Matthew Barnett
Matthew Barnett
Matthew Frank Barnett, also known as Mat Barnett, was a bookmaker and philanthropist from Christchurch, New Zealand. In his retirement, he became well known in lawn bowls. He donated the statue of James Cook in Victoria Square to the city. His family dwelling, Wharetiki House, was a prominent landmark on Colombo Street in the Christchurch Central City until its demolition in July 2011, following a demolition order by the Canterbury Earthquake Recovery Authority.
Biography
Matthew Barnett's personal information overview.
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    LATE_ADULTHOOD
  • 1935
    Age 75
    After Matthew Barnett's death, the remaining family members put the house up for auction in May 1935.
    More Details Hide Details It existed until 2011, when it was demolished after suffering significant damage in the February 2011 Christchurch earthquake. Wharetiki House was registered by the New Zealand Historic Places Trust as a Category II heritage building. On journeys from Christchurch to Dunedin, Barnett would throw half-crowns to the swagmen working on the roads, as he would remember the hard times that he had when he worked on the roads in Victoria.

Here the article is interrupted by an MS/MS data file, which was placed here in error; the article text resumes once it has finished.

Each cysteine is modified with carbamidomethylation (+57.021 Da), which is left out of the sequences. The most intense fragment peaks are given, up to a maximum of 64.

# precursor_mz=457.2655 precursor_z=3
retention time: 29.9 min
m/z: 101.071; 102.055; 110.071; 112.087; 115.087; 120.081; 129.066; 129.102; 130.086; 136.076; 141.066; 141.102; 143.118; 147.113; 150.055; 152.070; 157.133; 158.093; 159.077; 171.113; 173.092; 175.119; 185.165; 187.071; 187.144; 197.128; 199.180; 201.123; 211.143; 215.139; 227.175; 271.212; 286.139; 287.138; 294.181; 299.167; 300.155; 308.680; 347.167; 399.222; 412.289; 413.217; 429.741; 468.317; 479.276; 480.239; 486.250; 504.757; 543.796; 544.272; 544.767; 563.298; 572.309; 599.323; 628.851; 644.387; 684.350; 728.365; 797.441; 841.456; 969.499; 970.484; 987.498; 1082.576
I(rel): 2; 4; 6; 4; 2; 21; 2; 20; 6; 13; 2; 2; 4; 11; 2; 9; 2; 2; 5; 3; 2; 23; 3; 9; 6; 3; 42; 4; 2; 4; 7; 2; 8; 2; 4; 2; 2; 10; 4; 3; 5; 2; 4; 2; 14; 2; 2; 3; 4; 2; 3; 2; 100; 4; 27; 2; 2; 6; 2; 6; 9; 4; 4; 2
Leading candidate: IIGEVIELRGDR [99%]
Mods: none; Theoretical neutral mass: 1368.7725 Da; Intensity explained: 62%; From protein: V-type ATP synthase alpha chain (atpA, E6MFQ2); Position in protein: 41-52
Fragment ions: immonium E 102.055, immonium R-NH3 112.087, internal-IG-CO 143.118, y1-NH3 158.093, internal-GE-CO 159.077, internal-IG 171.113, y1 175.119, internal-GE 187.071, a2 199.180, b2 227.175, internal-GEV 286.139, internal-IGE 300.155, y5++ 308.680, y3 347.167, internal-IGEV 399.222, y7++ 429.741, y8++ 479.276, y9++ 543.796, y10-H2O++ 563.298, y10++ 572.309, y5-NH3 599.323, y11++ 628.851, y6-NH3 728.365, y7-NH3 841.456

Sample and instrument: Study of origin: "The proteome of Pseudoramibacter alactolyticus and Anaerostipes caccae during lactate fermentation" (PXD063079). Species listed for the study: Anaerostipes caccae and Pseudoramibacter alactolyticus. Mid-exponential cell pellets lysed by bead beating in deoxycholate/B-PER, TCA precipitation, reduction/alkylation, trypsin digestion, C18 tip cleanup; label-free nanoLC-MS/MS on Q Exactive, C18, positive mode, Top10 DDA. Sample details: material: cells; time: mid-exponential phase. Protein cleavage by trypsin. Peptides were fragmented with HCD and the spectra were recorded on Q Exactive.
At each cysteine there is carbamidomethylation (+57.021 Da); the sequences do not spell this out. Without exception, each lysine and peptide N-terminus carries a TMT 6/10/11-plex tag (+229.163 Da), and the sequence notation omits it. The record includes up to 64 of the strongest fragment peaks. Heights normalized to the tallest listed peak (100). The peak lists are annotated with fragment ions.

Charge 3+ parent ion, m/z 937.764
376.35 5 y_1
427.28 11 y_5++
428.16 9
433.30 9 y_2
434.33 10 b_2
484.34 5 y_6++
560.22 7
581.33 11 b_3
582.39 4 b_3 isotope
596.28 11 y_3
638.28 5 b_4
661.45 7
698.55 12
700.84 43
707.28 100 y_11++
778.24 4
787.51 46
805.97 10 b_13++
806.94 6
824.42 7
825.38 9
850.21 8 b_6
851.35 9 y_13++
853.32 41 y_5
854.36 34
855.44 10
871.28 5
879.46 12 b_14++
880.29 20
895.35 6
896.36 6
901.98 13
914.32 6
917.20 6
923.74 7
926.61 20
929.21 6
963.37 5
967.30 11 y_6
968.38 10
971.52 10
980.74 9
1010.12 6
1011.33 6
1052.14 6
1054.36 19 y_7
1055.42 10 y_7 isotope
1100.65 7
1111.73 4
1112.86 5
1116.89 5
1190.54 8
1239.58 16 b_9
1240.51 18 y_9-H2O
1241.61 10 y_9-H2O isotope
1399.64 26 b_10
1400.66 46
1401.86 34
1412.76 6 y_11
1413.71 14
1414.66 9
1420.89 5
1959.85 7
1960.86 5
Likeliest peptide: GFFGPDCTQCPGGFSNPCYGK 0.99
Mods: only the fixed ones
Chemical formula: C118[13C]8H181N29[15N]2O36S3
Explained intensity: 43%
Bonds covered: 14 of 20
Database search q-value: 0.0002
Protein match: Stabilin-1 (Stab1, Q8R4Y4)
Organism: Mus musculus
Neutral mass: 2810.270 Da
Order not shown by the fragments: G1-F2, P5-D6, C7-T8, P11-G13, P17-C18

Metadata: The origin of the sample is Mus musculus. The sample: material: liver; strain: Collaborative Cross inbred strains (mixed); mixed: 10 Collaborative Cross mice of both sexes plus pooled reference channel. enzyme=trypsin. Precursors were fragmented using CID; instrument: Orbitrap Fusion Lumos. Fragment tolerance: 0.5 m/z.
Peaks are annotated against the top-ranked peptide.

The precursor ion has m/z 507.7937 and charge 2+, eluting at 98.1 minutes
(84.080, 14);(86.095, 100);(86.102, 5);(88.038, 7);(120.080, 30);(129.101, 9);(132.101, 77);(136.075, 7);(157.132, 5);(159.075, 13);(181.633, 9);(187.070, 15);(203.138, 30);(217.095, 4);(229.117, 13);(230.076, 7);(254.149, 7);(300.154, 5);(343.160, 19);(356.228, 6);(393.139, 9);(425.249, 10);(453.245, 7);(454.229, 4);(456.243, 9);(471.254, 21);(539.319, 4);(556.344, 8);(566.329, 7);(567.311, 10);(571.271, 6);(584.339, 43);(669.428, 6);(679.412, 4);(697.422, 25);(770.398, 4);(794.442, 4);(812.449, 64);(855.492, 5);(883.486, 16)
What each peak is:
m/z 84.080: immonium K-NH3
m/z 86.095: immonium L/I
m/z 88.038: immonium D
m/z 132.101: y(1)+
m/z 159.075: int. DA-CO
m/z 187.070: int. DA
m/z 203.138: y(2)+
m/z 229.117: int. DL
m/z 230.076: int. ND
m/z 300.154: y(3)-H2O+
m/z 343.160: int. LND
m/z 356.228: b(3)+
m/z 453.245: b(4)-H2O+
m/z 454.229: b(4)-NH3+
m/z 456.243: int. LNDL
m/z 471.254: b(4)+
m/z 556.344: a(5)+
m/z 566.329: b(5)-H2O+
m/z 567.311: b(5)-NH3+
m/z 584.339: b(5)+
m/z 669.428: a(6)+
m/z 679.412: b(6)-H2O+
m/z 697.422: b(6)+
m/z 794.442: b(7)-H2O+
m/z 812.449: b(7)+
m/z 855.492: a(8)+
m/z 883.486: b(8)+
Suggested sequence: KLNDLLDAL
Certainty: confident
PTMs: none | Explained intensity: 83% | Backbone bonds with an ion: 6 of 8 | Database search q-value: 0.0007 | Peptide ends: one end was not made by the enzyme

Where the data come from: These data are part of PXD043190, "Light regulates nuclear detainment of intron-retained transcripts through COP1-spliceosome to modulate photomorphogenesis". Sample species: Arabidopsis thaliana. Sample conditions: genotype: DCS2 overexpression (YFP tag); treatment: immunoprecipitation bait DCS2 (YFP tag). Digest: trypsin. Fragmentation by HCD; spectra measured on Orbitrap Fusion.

• 1931
    Age 71
    Mary Barnett died on 1 March 1931 at Wharetiki, aged 66.
    More Details Hide Details She was buried at Bromley Cemetery in block number 24 in plot 1 two days later.
  • 1924
    Age 64
    In 1924, Barnett commissioned a tiki as a trophy for this tournament and he personally supervised the carving.
    More Details Hide Details The mahogany carving was presented at the Canterbury Bowling Club in February 1925. The first annual competition with the Barnett Tiki was held a few days later in Wellington and was won by Christchurch. Whilst it was decided that the winning team should hold the Tiki until the next competition, the trophy was left in Wellington after the first competition in 1925. Margaret Whelan died on 24 February 1926 at Wharetiki, aged 89. She was buried at Bromley Cemetery in block number 27.
  • FORTIES
  • 1906
    Age 46
    For a 1906 raid of the Christchurch office, the Police had previously sent an undercover agent to the office to place a bet in order to have some evidence for a court case.